The Regimen

5 Things to Consider Before Getting Injectables

According to the Aesthetic Neural Network, Americans spent more than $3 billion on nonsurgical aesthetic procedures in 2020. Of those, the top two procedures were neurotoxins and dermal fillers. If you’ve been thinking about going under the needle, here are a few things to consider first.

 

1. Choose your injector carefully.

Dermal fillers are placed below the skin, and neurotoxins are injected into the facial muscles, meaning there is an increased risk of side effects or poor aesthetic results, including things like post-inflammatory hyperpigmentation.

While some regulations vary, all states require providers to be licensed medical professionals in one of these categories: 

  • Licensed physicians and surgeons
  • Dentists
  • Nurse practitioners
  • Physician assistants
  • Registered nurses and certain other types of nurses

If you get an invitation to a friend’s backyard Botox party, best to decline.

 

2. How long will the results last? 

Neurotoxins like Botox®, Dysport®, and Xeomin® block nerve signals to “freeze” muscle movement, temporarily relaxing wrinkles, especially dynamic wrinkles associated with repetitive movements. The effects last around four to six months. 

Fillers are used to combat lines, depressions, wrinkles, or loss of volume associated with aging skin. They are also popular for augmenting and contouring. The most popular type of filler, hyaluronic acid, lasts anywhere from six to 18 months.

You can extend the life of your injectable treatments with a consistent, targeted skincare routine. Antioxidants will help protect against collagen degradation. Vitamin A and peptides promote collagen and elastin production and support a healthy, firm extra-cellular skin matrix.

 

3. Volume is one thing. Texture is another.

Facial fillers can add volume, and neurotoxins can smooth lines, but they can’t change the texture of your skin. Acne scars, rough or crepey texture, etched-in lines, discoloration, and visible pores require topical treatments.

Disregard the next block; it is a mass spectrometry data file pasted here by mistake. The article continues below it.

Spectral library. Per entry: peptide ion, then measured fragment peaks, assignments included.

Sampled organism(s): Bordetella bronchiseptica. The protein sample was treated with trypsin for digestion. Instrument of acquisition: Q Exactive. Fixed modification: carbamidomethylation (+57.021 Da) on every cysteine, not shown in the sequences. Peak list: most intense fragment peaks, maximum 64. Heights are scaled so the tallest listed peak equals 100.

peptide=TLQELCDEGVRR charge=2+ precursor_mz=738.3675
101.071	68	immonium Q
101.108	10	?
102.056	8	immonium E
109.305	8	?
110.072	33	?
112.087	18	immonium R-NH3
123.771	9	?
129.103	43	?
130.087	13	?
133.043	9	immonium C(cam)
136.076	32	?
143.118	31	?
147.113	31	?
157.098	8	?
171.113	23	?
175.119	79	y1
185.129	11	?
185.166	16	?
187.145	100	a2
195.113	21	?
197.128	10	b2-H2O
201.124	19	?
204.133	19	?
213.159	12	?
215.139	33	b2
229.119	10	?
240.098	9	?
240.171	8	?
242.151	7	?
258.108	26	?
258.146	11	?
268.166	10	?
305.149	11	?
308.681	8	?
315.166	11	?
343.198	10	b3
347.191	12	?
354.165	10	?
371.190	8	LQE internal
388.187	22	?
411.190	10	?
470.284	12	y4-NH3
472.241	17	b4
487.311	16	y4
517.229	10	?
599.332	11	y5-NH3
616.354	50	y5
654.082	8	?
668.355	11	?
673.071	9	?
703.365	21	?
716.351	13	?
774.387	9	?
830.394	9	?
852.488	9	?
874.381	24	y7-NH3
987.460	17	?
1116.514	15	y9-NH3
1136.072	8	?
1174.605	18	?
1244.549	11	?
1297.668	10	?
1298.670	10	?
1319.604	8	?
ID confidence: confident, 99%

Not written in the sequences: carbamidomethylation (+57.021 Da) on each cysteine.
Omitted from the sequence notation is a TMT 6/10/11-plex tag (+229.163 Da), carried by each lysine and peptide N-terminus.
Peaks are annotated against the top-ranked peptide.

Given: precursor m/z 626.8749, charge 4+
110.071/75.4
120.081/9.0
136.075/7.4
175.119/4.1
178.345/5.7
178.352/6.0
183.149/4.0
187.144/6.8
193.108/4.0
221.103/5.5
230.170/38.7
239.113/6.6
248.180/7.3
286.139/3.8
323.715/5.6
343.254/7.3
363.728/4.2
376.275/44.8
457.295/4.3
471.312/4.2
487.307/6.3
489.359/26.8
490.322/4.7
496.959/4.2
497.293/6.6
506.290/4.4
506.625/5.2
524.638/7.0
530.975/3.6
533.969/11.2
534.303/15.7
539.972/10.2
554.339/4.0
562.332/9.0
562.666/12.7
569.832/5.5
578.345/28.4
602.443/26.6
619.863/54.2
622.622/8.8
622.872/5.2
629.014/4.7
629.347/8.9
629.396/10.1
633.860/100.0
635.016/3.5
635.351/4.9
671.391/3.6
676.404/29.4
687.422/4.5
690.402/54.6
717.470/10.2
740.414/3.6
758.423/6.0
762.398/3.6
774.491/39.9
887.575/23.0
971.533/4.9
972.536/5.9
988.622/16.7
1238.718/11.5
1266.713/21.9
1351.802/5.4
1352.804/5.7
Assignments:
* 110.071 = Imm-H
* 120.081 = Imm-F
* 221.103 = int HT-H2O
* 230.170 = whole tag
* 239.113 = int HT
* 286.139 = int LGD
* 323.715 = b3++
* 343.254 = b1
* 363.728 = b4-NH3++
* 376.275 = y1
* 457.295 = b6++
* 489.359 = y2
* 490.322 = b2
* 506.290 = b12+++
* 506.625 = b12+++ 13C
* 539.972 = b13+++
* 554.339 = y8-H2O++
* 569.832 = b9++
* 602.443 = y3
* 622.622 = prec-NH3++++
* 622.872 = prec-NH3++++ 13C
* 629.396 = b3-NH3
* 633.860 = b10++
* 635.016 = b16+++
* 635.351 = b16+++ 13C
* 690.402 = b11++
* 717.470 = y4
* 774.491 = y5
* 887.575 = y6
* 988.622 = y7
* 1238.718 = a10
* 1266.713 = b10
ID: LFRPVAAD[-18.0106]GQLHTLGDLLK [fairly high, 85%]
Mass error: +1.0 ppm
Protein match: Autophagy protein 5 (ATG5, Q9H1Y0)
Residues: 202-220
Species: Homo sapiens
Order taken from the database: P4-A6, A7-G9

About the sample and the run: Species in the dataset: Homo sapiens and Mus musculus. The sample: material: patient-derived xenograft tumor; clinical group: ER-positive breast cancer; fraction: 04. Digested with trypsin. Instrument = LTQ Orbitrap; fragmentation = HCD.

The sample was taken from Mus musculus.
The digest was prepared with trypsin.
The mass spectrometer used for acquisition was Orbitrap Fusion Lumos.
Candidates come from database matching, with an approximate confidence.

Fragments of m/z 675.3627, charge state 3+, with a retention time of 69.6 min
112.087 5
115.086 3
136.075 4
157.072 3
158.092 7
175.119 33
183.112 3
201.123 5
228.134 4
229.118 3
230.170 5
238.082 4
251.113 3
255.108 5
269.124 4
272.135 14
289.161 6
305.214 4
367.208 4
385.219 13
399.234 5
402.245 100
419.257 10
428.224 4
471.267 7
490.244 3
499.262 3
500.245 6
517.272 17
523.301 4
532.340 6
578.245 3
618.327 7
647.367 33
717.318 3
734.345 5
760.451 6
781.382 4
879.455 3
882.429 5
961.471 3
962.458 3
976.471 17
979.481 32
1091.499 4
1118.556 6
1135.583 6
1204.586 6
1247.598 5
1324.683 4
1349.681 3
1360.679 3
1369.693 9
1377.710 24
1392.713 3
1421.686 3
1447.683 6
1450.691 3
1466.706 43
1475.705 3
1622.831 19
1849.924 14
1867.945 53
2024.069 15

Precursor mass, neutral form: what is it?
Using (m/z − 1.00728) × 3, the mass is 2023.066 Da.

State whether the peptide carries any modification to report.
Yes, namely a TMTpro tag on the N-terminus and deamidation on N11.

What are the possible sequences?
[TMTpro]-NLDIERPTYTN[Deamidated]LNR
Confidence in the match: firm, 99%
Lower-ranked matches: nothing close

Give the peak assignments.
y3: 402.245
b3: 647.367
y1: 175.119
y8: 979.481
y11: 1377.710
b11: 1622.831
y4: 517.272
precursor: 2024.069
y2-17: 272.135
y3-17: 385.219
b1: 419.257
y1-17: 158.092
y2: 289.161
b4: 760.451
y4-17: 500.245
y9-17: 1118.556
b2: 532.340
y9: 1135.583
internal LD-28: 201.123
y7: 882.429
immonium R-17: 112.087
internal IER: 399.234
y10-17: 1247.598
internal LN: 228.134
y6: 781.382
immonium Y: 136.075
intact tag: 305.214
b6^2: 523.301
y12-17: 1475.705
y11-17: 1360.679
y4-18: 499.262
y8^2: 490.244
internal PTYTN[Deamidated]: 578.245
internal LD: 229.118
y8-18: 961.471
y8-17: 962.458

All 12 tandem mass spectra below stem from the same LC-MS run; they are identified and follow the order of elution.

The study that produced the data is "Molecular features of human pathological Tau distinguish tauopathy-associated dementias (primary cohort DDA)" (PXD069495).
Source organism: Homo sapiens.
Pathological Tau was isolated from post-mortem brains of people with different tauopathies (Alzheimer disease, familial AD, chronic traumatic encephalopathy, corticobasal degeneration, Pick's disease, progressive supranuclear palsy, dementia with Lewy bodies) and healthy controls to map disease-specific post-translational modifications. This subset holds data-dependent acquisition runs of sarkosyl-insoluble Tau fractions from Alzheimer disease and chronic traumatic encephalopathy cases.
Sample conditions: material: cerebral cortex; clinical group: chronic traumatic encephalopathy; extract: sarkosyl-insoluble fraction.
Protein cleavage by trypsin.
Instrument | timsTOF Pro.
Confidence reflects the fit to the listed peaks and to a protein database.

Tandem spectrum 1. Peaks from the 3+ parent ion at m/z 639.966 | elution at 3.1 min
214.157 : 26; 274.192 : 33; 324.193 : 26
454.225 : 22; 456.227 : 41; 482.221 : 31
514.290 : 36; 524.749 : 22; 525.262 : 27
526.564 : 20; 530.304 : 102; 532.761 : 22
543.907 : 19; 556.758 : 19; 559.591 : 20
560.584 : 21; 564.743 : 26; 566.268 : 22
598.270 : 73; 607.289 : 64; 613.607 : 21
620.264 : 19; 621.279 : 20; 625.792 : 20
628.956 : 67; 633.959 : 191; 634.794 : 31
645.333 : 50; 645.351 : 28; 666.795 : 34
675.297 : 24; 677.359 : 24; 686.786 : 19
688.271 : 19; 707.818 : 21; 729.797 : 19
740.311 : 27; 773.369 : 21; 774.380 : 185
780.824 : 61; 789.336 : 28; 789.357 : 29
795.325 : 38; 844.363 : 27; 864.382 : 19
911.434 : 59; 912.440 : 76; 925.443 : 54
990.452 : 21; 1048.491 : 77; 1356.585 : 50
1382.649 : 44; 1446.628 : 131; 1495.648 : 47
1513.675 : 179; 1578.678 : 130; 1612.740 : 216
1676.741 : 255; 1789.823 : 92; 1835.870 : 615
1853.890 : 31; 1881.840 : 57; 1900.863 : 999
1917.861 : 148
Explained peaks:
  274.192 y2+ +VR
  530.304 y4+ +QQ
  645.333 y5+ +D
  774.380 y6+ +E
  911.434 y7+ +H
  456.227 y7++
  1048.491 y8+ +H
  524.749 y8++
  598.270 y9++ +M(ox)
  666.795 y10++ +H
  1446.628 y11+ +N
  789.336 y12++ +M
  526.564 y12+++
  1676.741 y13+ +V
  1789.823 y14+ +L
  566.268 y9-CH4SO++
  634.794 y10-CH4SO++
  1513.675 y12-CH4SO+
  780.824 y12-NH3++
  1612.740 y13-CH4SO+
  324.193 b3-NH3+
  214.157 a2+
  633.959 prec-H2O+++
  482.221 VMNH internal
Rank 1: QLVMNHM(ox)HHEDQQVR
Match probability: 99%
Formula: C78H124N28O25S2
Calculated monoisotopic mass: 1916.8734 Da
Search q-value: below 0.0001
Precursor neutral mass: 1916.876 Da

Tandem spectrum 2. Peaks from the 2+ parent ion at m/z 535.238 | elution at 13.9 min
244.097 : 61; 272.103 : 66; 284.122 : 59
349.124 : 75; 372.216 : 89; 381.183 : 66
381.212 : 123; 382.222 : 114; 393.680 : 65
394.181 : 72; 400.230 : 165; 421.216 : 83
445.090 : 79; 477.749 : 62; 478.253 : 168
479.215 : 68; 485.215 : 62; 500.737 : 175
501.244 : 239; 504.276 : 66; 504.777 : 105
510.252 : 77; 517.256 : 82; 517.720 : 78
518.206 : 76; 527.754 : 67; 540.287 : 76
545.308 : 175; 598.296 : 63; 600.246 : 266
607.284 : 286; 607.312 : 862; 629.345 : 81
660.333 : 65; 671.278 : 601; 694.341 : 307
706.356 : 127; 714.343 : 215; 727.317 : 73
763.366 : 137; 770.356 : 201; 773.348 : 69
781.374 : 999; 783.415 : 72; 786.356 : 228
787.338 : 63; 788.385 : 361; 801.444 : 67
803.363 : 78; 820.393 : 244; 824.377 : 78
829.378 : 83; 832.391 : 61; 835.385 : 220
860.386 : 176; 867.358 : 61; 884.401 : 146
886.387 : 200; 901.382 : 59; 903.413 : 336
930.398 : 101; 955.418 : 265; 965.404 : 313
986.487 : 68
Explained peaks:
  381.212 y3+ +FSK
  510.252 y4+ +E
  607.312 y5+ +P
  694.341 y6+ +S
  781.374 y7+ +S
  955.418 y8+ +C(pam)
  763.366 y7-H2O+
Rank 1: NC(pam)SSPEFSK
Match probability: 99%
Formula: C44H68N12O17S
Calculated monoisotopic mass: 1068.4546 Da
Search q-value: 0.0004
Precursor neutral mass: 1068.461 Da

A consistent regimen with targeted skincare actives—vitamin A, peptides, antioxidants, AHAs—will bring changes to texture and tone that you can’t achieve with injectables.

4. Early may not be better.

As we age, the subcutaneous fat pads in the face shift and decrease. At the same time, collagen production is declining. This is when we start to see hollow spaces and sagging skin. Fillers were designed to restore volume in these areas. Using them too early, when skin structure is still firm, can stretch the skin, increasing laxity in later years.

Many people think starting Botox in their twenties will prevent aging. If you are prone to squinting or brow furrowing that leads to the elevens (the vertical lines between the eyes), you may benefit from relaxing those muscles. Otherwise, starting too early could have a net negative effect.

Neurotoxins create a constant immobilization of muscles. The resulting muscle atrophy or loss of muscle mass can cause indentations in the skin. Additionally, the repeated injections cause trauma to the skin that can lead to scarring.

 

5. What’s your budget? 

Injectables cost anywhere from $400 to $1000 per syringe. One to two syringes per treatment. Three to four treatments per year. That can add up, and health insurance doesn’t cover most injectable procedures because they’re considered cosmetic.

 

What are the alternatives to injectables?

There are plenty of options from topicals to professional resurfacing treatments that can give skin a brighter, smoother, clearer, and tighter appearance.

 

If you are already using injectables or are ready to book your first appointment, remember that topicals like vitamin A and peptides will make the effect of your treatments last longer. Read our guide to extending the life of your injectables.  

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